An additional aim of this study was to investigate the potential of gait as a marker of disease progression and/or transitioning from MCI to AD. To date, accurately confirming a diagnosis is made post-mortem and/or with CSF examination including the evaluation of beta-amyloid deposition, pathologic tau, and neurodegeneration [19]. Adding to the variability, while many people with MCI ultimately transition to having AD, some do not [20,21]. For this reason, current research is continually aiming to aid in the identification of additional biomarkers that may flag those at greatest risk of transitioning from MCI to AD. Our results showed regardless of remaining stable with MCI or transition to AD, the initial evaluation of gait showed a similar profile. However, those with MCI who transition to AD demonstrated a significant decrease gait speed, step length and step length variability from the initial gait evaluation to the follow up gait evaluation. Additional research is needed as to the time course of changes in gait and progression of the disease and to determine what qualifies as a marked or significant change in gait speed in the clinical environment.

We had suggested that gait dysfunction may be useful marker for risk of transitioning from MCI to AD and thus may aid in clinical decision making. While utilizing the gait profile as a diagnostic tool indicating potential of transitioning from MCI to AD was not supported by this work, its clinical relevance cannot be underestimated. Individuals with MCI (that transition to AD) or those with AD that exhibit decline in their gait profile (slower gait speed, for example) should be flagged for intervention as soon as possible for multiple reasons. First, change in gait speed is associated with an increased risk of falls in both community-dwelling elderly and people with cognitive impairment, suggesting need for physical therapy intervention to reduce fall risk [22,23,24]. As individuals with AD progress in the course of the disease, explicit learning decreases, requiring greater repetition of intervention for skill retention and new learning to take place [25]. It can be argued that physical therapy intervention for gait and balance will be most effective earlier in the course of the disease or even before transitioning to AD, to optimize therapy and functional carryover.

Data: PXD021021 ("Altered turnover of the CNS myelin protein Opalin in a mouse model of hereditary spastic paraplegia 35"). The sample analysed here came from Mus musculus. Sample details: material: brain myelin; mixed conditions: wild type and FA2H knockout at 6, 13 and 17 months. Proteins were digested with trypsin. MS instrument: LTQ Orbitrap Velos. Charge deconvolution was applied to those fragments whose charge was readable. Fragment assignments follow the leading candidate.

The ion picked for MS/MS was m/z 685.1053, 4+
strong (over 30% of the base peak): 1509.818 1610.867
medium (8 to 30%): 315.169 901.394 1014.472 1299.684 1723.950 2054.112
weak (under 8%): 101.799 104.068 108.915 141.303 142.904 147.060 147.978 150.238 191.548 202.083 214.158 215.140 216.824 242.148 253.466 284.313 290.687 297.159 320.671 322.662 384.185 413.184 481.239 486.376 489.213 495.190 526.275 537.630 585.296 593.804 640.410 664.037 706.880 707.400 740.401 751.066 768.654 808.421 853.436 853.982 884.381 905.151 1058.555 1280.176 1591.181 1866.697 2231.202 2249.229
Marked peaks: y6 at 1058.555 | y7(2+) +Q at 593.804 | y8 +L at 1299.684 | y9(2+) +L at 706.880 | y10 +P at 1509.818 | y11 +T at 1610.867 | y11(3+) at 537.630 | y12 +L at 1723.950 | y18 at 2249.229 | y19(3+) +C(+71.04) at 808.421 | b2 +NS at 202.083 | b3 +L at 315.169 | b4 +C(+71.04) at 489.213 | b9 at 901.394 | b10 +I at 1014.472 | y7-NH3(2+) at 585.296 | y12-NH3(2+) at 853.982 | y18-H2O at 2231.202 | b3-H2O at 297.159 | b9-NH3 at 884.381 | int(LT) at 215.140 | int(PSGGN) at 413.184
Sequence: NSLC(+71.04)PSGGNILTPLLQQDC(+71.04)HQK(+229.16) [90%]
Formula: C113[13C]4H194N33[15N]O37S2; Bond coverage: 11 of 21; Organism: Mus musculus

While we believe this study has important implication, it is not without limitations. The most evident is the small sample size of those that transitioned from MCI to AD. Given the nature of disease it is difficult to track a large subset of those with MCI that will subsequently transition to AD. While a diagnosis of MCI increases the risk of developing AD, there are currently no accurate means to identify those patients with MCI that will ultimately transition to AD. However, we believe our results highlight the need for further research aimed to determine if an aggressive decrease in gait function may be used to predict those that are at risk for progressing from MCI to AD. Patients with MCI can also be further divided into amnesic and non-amnesic types, which this study did not analyze. Future studies are needed to determine the differences in gait presentation between sub diagnoses of MCI. Lastly, there was also variability in follow up for participants included in the longitudinal analyses. We attempted to have the gait data collected each time the patient visited their providers, however this was not always possible. As such, not only were some patients missed at the follow up visit but there was variability in the time between initial gait evaluation and a follow up gait evaluation, as noted in Table 2. The variability in follow up time makes it difficult to determine timeline for increasing gait pathology and disease progression.”